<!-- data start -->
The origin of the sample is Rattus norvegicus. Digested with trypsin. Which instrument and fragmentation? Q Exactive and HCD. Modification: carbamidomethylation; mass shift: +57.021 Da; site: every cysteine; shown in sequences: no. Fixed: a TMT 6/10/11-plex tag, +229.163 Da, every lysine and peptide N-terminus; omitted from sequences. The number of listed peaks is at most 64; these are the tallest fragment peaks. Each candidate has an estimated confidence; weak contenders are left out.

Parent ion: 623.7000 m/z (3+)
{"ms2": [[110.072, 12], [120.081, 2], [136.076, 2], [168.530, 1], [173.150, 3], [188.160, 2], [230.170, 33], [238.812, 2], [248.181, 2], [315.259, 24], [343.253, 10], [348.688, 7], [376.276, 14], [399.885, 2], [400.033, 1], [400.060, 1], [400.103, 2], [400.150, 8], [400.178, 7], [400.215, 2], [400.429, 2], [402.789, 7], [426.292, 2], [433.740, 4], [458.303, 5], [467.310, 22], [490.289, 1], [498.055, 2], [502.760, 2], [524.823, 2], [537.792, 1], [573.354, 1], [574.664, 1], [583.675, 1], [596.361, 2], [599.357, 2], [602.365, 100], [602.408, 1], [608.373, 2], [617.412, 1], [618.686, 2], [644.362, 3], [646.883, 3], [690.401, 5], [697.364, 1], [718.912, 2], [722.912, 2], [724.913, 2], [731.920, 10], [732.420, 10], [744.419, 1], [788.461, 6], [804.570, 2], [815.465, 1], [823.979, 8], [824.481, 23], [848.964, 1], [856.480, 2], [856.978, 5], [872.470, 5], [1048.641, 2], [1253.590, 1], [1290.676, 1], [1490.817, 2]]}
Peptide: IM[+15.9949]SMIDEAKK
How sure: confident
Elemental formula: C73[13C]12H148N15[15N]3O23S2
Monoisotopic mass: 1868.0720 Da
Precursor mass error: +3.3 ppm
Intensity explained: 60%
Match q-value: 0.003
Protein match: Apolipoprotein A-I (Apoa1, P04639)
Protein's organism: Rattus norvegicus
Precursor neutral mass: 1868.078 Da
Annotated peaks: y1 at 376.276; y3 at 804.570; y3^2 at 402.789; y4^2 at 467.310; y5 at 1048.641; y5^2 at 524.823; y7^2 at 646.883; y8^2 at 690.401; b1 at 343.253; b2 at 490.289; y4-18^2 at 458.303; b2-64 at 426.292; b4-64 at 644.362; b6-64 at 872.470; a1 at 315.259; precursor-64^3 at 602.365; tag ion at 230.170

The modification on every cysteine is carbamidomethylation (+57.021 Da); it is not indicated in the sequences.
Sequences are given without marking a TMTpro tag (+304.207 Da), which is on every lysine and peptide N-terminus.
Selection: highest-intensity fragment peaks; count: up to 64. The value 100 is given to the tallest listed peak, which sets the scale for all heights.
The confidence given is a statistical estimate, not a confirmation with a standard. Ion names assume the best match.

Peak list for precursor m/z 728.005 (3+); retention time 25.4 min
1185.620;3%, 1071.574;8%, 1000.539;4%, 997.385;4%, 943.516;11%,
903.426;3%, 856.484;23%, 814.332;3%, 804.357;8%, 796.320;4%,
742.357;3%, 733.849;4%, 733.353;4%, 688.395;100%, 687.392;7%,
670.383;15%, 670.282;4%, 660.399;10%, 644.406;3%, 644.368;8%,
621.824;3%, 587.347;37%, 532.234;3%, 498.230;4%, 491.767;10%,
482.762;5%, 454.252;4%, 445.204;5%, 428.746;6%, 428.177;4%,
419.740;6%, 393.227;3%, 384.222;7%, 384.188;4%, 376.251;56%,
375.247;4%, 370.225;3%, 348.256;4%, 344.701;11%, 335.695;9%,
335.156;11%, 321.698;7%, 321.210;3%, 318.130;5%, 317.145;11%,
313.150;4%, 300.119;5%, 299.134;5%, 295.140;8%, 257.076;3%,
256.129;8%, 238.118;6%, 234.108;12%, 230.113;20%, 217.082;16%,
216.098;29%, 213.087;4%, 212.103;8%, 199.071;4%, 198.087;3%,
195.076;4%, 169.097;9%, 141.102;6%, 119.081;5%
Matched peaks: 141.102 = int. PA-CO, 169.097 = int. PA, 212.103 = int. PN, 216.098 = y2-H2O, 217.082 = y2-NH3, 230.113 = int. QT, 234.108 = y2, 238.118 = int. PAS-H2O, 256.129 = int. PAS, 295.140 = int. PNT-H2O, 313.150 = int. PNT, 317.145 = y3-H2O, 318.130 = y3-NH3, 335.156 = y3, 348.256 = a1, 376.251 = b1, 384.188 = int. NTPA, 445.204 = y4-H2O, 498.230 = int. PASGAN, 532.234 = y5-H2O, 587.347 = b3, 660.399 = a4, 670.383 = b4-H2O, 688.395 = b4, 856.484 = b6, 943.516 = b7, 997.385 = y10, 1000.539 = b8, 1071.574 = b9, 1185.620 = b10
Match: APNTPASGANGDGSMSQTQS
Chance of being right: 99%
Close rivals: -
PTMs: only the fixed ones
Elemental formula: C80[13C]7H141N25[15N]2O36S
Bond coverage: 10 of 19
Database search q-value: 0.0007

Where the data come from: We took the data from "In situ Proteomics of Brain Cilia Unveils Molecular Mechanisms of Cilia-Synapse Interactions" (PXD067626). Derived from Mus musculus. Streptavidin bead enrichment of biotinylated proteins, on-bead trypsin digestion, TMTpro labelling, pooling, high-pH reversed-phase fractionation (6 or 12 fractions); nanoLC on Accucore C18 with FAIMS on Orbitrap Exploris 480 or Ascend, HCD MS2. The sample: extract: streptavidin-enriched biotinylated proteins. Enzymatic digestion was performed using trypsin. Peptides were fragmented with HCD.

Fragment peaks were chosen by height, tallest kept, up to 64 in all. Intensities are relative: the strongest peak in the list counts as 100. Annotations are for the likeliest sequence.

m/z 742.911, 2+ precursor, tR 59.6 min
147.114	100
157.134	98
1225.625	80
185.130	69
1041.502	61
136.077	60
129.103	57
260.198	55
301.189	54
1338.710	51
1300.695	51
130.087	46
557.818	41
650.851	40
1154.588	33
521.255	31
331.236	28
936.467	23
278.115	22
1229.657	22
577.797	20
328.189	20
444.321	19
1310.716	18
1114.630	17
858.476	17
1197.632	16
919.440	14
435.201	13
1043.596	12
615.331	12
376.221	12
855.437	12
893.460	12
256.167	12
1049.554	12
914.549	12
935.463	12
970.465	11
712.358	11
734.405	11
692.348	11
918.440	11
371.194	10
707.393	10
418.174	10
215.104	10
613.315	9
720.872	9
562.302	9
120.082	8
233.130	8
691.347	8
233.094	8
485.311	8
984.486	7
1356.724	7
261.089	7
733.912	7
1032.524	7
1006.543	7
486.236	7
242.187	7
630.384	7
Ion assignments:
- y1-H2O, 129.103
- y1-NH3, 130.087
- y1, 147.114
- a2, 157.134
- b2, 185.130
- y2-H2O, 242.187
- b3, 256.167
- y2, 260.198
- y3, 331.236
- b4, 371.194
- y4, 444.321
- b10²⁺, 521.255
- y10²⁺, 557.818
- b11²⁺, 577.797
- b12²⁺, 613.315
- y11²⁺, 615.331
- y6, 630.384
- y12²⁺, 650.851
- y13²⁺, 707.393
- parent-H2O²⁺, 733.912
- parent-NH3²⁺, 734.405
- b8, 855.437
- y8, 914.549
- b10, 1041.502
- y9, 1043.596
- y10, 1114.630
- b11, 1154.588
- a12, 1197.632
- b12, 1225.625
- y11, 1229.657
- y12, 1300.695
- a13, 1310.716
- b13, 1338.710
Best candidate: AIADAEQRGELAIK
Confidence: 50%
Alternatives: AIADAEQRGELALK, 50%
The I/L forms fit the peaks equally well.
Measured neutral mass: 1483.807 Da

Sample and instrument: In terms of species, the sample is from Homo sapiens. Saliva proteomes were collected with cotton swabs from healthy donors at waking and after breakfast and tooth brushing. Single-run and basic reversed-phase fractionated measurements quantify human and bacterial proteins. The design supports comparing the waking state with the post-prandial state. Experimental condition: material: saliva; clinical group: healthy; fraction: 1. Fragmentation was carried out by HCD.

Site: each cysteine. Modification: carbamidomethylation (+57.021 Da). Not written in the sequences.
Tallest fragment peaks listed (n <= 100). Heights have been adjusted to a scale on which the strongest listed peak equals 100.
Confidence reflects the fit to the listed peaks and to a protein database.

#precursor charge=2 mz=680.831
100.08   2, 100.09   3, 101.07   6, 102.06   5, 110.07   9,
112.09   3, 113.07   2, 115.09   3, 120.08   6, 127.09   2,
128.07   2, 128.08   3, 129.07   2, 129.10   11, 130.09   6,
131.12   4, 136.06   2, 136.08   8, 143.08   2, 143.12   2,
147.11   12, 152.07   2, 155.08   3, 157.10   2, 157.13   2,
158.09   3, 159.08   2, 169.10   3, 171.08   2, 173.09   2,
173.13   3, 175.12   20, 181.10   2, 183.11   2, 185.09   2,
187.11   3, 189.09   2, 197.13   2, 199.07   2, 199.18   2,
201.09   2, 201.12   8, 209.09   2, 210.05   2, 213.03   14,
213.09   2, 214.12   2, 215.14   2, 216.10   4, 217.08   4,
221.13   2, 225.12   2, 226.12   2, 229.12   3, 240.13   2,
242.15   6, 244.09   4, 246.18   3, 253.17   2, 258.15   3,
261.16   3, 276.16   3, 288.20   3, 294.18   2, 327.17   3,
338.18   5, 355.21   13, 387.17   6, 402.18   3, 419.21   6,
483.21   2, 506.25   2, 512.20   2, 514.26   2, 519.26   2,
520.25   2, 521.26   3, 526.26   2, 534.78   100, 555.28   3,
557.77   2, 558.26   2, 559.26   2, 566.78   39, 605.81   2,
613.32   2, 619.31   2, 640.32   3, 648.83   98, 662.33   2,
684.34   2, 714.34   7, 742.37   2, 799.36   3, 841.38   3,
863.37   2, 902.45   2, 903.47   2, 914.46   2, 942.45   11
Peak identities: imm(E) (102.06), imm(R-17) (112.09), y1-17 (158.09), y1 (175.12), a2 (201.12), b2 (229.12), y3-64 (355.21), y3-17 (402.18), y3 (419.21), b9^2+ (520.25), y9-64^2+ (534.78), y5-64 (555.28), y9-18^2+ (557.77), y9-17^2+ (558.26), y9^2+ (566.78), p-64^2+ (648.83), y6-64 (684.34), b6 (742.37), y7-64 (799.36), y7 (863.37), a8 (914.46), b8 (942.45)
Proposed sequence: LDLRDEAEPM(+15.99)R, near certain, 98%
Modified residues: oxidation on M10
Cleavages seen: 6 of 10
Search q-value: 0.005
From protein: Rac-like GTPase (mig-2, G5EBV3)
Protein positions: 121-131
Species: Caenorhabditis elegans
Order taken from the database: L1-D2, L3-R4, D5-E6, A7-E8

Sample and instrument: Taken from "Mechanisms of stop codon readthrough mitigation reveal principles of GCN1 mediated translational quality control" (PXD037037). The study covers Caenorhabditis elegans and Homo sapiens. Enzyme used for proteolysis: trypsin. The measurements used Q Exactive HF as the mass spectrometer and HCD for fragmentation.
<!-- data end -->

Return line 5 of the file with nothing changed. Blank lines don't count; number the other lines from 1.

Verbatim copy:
How sure: confident